Is it pretentious to use fine china we inherited while hosting holiday parties? – The Boston Globe

Is it pretentious to use fine china we inherited while hosting holiday parties? – The Boston Globe

Need advice dealing with a difficult situation? Send your questions to Miss Conduct.
We’re retired public school teachers. We inherited a set of fine china and silver. We’d like to use it for Thanksgiving but we’ve never set a fancy table for our friends. Would it be pretentious to use this stuff?
L.T. / Boston
It’s not pretentious at all! And if you’ll indulge me — I was one of those digression-prone teachers when I taught, so let me put a pin in your specific question and say that “pretentiousness” is a bad thing to get people worried about. A person can’t learn anything without feeling like an incompetent imposter for a while. Who do I think I am, speaking French or pumping iron or coding in Python? I feel silly, do I look that way? People need to overcome that self-consciousness in order to learn, as you both well know, and that can be enough of a challenge as it is. Let’s not make the fear of “pretentiousness” an obstacle. (The scare quotes aren’t meant to suggest that pretentiousness doesn’t exist — oh, it does — but that the annoyingly pretentious among us are either oblivious or heedless of that trait.)
OK, back to the syllabus: Break out the good stuff! If one does want to invoke pretentiousness, it’s arguably more so to keep the heirlooms in perpetual storage like you’re the British Museum, you know? Utensils are meant to be used, it’s right there in the name. Whoever you inherited the set from would love to see them used and enjoyed. (If I’m wrong about that, let’s pretend they’ve gotten a better attitude in the hereafter). You could say a few words about the giver and what their gift means to you before dinner. That can lead nicely into a blessing or round-robin “what are you grateful for this year” conversation. It will also contextualize the fancy flatware and convey to your guests that Thanksgiving at your place didn’t suddenly become a black-tie affair requiring them to change their own style. That’s the main thing to be concerned about — not that your guests will think you’re being a foppish host, but that they’ll feel expected to play the role of guest in a different and more formal way.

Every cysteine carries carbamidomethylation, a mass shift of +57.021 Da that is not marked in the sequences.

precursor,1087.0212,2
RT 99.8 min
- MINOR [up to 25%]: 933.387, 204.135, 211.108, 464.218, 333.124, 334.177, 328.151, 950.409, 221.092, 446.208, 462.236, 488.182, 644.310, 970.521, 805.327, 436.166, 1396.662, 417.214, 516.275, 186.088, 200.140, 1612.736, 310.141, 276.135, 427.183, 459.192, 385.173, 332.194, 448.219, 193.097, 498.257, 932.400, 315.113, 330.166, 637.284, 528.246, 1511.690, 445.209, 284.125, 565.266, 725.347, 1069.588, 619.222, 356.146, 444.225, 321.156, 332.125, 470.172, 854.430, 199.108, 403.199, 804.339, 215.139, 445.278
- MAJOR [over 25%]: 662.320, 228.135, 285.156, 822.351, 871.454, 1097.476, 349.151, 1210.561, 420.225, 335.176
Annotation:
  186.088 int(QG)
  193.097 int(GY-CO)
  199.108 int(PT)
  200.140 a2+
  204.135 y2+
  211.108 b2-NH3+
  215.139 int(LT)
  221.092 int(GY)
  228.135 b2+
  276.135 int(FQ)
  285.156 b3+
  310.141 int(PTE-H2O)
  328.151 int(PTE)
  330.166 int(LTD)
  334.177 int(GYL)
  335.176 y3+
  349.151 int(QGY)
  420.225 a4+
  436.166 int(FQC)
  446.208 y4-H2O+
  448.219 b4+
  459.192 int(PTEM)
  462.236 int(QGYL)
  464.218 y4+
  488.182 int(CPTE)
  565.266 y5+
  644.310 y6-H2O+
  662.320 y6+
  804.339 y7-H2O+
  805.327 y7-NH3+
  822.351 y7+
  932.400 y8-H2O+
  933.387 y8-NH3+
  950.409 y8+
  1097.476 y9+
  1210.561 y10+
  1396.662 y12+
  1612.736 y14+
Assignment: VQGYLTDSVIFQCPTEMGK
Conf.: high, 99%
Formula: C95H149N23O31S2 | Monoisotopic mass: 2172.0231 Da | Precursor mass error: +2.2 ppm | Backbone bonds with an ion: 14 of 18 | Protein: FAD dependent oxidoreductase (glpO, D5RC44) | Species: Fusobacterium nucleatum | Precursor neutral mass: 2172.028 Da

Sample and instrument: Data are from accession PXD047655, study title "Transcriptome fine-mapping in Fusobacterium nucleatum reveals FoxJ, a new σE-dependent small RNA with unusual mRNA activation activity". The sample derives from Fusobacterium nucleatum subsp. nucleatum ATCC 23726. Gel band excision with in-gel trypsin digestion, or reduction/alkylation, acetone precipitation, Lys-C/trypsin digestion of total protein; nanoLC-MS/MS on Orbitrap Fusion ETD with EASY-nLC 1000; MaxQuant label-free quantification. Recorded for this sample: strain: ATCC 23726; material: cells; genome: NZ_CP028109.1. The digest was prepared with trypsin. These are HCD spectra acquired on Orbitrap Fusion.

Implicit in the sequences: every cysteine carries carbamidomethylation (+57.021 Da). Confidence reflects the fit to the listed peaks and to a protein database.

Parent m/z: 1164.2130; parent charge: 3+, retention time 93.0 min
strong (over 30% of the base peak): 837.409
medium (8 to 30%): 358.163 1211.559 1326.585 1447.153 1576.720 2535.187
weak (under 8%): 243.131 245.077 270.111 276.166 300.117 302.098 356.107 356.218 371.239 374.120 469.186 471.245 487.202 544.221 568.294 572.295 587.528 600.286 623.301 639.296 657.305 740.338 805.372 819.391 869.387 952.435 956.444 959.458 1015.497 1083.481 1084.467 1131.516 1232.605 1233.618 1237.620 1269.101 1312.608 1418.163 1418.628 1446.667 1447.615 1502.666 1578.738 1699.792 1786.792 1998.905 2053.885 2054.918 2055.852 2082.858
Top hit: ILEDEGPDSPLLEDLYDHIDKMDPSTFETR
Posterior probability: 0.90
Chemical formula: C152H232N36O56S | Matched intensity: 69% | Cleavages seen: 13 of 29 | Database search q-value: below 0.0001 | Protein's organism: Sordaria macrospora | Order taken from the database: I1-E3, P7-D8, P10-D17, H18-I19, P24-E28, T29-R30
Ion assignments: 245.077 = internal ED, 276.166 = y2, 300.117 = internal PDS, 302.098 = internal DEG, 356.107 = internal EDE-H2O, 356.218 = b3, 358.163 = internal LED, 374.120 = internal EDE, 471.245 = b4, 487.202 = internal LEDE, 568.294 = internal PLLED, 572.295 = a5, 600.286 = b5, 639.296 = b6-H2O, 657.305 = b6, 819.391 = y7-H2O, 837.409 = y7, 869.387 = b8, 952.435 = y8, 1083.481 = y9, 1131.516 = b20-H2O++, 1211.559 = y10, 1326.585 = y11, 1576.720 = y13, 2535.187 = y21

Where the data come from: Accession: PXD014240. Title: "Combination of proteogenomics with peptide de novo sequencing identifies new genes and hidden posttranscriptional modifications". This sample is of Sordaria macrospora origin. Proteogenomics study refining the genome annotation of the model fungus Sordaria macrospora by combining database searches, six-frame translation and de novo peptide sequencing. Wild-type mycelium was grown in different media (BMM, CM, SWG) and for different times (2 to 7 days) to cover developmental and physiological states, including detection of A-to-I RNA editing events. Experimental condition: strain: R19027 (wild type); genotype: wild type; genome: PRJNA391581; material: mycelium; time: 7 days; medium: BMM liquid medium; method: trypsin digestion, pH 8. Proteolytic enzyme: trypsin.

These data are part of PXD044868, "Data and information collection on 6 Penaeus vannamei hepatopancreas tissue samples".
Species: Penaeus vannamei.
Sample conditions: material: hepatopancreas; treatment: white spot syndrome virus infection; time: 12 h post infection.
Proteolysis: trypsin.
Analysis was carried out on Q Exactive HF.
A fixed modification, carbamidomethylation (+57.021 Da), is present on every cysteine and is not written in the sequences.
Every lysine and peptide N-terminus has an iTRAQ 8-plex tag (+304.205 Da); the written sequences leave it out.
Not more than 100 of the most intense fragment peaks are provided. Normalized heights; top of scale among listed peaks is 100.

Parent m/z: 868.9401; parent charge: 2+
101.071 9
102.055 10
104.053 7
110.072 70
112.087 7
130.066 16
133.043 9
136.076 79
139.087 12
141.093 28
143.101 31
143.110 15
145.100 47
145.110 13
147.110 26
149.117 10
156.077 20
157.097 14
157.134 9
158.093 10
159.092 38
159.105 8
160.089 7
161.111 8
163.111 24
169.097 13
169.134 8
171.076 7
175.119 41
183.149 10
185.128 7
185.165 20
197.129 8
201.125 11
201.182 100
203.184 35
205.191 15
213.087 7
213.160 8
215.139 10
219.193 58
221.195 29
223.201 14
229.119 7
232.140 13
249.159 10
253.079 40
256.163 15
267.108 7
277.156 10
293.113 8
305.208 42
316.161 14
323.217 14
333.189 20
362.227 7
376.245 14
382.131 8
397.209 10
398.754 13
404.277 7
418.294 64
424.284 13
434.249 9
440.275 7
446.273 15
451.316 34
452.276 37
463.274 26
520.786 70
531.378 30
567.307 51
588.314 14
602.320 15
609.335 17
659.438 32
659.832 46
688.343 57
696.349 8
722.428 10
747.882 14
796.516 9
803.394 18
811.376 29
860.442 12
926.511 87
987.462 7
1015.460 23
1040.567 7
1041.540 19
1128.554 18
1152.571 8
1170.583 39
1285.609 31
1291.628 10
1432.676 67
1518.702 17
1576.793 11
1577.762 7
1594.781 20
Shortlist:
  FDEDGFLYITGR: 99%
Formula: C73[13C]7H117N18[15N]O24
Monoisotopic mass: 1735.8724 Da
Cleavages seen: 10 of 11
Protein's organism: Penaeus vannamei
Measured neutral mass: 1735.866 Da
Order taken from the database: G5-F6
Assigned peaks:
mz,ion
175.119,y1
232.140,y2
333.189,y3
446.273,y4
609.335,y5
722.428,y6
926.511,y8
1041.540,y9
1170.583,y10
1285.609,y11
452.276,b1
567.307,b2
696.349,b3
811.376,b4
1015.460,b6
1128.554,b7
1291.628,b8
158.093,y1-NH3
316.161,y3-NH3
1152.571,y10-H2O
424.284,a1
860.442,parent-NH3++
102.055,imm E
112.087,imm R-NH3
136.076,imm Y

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Consider not using the full service, especially if it’s elaborate. I haven’t done the research, but I feel quite confident that Pinterest will have more than sufficient inspiration for integrating genuine-article tableware with more contemporary, funky pieces. This kind of eclectic table setting — the dining-room equivalent of mixing vintage, high-end, and mall fashion — would be both less imposing and more expressive of your own aesthetic. Being faced with more forks and knives than usual, or table items that haven’t appeared before, can feel like a pop quiz, so don’t put your guests in that position. And whatever you do, don’t overcrowd your table or your guests. If anyone broke anything they’d feel terrible, absolutely terrible, no matter how gracious you were about it. Less is more!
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Miss Conduct is Robin Abrahams, a writer with a PhD in psychology.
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